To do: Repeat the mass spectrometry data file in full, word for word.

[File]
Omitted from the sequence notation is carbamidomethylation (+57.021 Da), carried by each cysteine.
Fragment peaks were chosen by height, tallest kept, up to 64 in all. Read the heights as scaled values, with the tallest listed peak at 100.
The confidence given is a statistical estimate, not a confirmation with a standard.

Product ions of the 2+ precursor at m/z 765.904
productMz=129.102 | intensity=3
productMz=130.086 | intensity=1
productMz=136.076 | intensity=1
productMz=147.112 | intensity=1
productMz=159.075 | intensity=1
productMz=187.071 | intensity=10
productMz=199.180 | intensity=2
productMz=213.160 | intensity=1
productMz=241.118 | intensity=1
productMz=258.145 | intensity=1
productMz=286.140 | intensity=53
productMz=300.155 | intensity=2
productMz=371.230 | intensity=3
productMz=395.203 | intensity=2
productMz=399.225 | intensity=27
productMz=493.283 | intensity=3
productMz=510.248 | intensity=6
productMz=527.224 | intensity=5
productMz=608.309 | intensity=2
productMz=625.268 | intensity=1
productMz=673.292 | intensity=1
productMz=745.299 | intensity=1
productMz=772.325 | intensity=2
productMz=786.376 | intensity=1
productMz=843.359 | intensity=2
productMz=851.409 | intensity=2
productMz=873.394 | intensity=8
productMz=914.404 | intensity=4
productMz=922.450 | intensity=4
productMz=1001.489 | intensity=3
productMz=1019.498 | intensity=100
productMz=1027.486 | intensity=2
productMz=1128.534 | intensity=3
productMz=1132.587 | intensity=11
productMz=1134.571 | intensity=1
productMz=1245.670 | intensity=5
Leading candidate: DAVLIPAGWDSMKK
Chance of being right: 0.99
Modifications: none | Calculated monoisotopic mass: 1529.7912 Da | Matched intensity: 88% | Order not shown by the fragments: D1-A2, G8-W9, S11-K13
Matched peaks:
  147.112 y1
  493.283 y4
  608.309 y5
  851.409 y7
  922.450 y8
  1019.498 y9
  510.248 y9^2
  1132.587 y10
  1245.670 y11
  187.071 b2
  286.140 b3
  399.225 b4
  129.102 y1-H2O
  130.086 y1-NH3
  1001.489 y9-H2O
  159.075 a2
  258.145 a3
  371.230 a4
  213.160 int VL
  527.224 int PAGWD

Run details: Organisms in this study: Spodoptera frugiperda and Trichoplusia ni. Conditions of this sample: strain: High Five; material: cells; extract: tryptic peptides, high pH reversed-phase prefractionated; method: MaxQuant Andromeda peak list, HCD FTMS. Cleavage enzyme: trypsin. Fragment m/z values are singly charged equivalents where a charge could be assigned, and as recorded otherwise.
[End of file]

Omitted from the sequence notation is carbamidomethylation (+57.021 Da), carried by each cysteine.
Fragment peaks were chosen by height, tallest kept, up to 64 in all. Read the heights as scaled values, with the tallest listed peak at 100.
The confidence given is a statistical estimate, not a confirmation with a standard.

Product ions of the 2+ precursor at m/z 765.904
productMz=129.102 | intensity=3
productMz=130.086 | intensity=1
productMz=136.076 | intensity=1
productMz=147.112 | intensity=1
productMz=159.075 | intensity=1
productMz=187.071 | intensity=10
productMz=199.180 | intensity=2
productMz=213.160 | intensity=1
productMz=241.118 | intensity=1
productMz=258.145 | intensity=1
productMz=286.140 | intensity=53
productMz=300.155 | intensity=2
productMz=371.230 | intensity=3
productMz=395.203 | intensity=2
productMz=399.225 | intensity=27
productMz=493.283 | intensity=3
productMz=510.248 | intensity=6
productMz=527.224 | intensity=5
productMz=608.309 | intensity=2
productMz=625.268 | intensity=1
productMz=673.292 | intensity=1
productMz=745.299 | intensity=1
productMz=772.325 | intensity=2
productMz=786.376 | intensity=1
productMz=843.359 | intensity=2
productMz=851.409 | intensity=2
productMz=873.394 | intensity=8
productMz=914.404 | intensity=4
productMz=922.450 | intensity=4
productMz=1001.489 | intensity=3
productMz=1019.498 | intensity=100
productMz=1027.486 | intensity=2
productMz=1128.534 | intensity=3
productMz=1132.587 | intensity=11
productMz=1134.571 | intensity=1
productMz=1245.670 | intensity=5
Leading candidate: DAVLIPAGWDSMKK
Chance of being right: 0.99
Modifications: none | Calculated monoisotopic mass: 1529.7912 Da | Matched intensity: 88% | Order not shown by the fragments: D1-A2, G8-W9, S11-K13
Matched peaks:
  147.112 y1
  493.283 y4
  608.309 y5
  851.409 y7
  922.450 y8
  1019.498 y9
  510.248 y9^2
  1132.587 y10
  1245.670 y11
  187.071 b2
  286.140 b3
  399.225 b4
  129.102 y1-H2O
  130.086 y1-NH3
  1001.489 y9-H2O
  159.075 a2
  258.145 a3
  371.230 a4
  213.160 int VL
  527.224 int PAGWD

Run details: Organisms in this study: Spodoptera frugiperda and Trichoplusia ni. Conditions of this sample: strain: High Five; material: cells; extract: tryptic peptides, high pH reversed-phase prefractionated; method: MaxQuant Andromeda peak list, HCD FTMS. Cleavage enzyme: trypsin. Fragment m/z values are singly charged equivalents where a charge could be assigned, and as recorded otherwise.